Wednesday, October 12, 1864

SPECIAL FIELD ORDERS, HDQRS. MIL. DIV. OF THE MISS., Numbers 90. In the Field, Rome, Ga., October 12, 1864
Orders for tomorrow, October 13, will be as follows:

I. General Corse will dispatch his DIVISION and the brigade of the Fifteenth corps attached to his garrison and the First Alabama Cavalry down the Coosa River on its east bank toward Coosaville to develop the force guarding the bridge by which the enemy crossed. He will send one battery with the expedition and equip the whole party light.

II. General Elliott will at the same time dispatch down the WEST bank of the Coosa a DIVISION of cavalry for the same purpose, viz, to develop the force guarding the bridge by which the enemy crossed.

III. All the armies will be held ready to move at a moment’s warning.
By order of Major General W. T. Sherman:
L. M. DAYTON, Aide-de-Camp

My Proposed March Through Georgia Raises Concerns:

WASHINGTON, October 12, 1864: 8 p.m.
Lieutenant-General GRANT:
The President feels much solicitude in respect to General Sherman’s proposed movement and hopes that it will be maturely considered. The objections stated in your telegram of last night impressed him with much force, and a misstep by General Sherman might be fatal to his army. This much the President directed me to say to you, when I saw him this evening, and although I find on reaching the office that you now think better of the plan, you should know he feels on a point so vital.
E. M. STANTON, Secretary of War

Grant Understands My Dilemma:

CITY POINT, VA., October 12, 1864: 1 p. m.
Major-General SHERMAN, Kingston, Ga.:
On reflection, I think better of your proposition. It would be much better to go south than to be forced to come north. You will, no doubt, clean the country where you go of railroad tracks and supplies. I would also move every wagon, horse, mules, and hoof of stock, as well as the negroes. As far as arms can be supplied, either from surplus or by capture, I would put them in the hands of negro men. Give them such organization as you can. They will be of some use.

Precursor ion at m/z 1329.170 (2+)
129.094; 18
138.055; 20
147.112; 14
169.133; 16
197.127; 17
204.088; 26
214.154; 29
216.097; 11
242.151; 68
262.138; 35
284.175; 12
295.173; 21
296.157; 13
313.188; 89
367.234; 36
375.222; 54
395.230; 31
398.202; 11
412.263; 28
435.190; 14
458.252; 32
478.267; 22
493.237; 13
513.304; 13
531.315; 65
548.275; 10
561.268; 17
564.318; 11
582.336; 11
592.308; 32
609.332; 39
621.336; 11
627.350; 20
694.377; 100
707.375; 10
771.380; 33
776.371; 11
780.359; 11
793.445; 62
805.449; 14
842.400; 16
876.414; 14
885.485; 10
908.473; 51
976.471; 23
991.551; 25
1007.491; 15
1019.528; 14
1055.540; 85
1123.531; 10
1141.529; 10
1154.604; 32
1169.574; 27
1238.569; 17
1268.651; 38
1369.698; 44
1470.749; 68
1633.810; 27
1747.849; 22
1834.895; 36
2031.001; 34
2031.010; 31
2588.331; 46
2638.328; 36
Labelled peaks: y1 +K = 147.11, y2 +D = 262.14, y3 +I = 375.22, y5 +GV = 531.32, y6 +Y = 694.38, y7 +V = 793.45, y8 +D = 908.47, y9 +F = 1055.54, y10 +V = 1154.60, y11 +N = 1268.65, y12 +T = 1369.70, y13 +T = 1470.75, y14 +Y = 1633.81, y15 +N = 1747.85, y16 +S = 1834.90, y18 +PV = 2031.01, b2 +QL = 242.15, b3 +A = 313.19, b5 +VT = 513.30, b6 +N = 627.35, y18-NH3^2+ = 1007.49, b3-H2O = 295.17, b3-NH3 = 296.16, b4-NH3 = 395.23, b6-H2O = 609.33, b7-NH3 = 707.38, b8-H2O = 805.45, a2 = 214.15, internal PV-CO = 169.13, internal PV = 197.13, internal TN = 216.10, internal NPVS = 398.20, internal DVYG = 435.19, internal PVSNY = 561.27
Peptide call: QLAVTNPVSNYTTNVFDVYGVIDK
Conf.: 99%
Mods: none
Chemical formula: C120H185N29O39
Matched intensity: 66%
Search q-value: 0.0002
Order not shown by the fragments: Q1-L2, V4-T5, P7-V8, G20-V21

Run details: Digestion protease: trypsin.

U. S. GRANT, Lieutenant-General

Grant & Halleck Discuss My Proposal:

CITY POINT, VA., October 12, 1864-12 m.
Major-General HALLECK, Chief of Staff:
Please send my dispatch of yesterday in relation to what Sheridan should do, to him. Thomas should be prepared to concentrate a force on Hood, wherever he presents himself on the Tennessee River, and should take the supplies of the country without compensation. I think if Crook goes to Missouri he will drive Price out of the country in time to send A. J. Smith and Mower to Tennessee before Hood can get far, even if Sherman’s movements do not turn him, as I think they will. Canby’s forces will also be relieved for operations wherever they may be needed.
U. S. GRANT, Lieutenant-General

General E. M. MCCOOK Reports:

October 12, 1864: 11:30 p.m.
Resaca was attacked today by the enemy’s infantry. Colonel Watkins evacuated Calhoun and crossed his men to Resaca, leaving horses on this side. At 10 o’clock tonight musketry was still heard. I started from Calhoun today and found road broken above Adairsville and repaired it. Left Colonel Raum with 350 infantry at Calhoun to try to communicate. Loaded up all the abandoned commissary stores and brought them here with three locomotives and trains that are now ready to take troops up the road if you desire to send any. I also placed garrisons in the block-houses that had been abandoned. The summons to surrender is signed J. B. Hood, General, and closes by saying, “If the place is carried by assault no prisoners will be taken. ” Our men did not see it. If I heard anything more I will send you word. One regiment of enemy’s infantry passed through Calhoun an hour before I got there.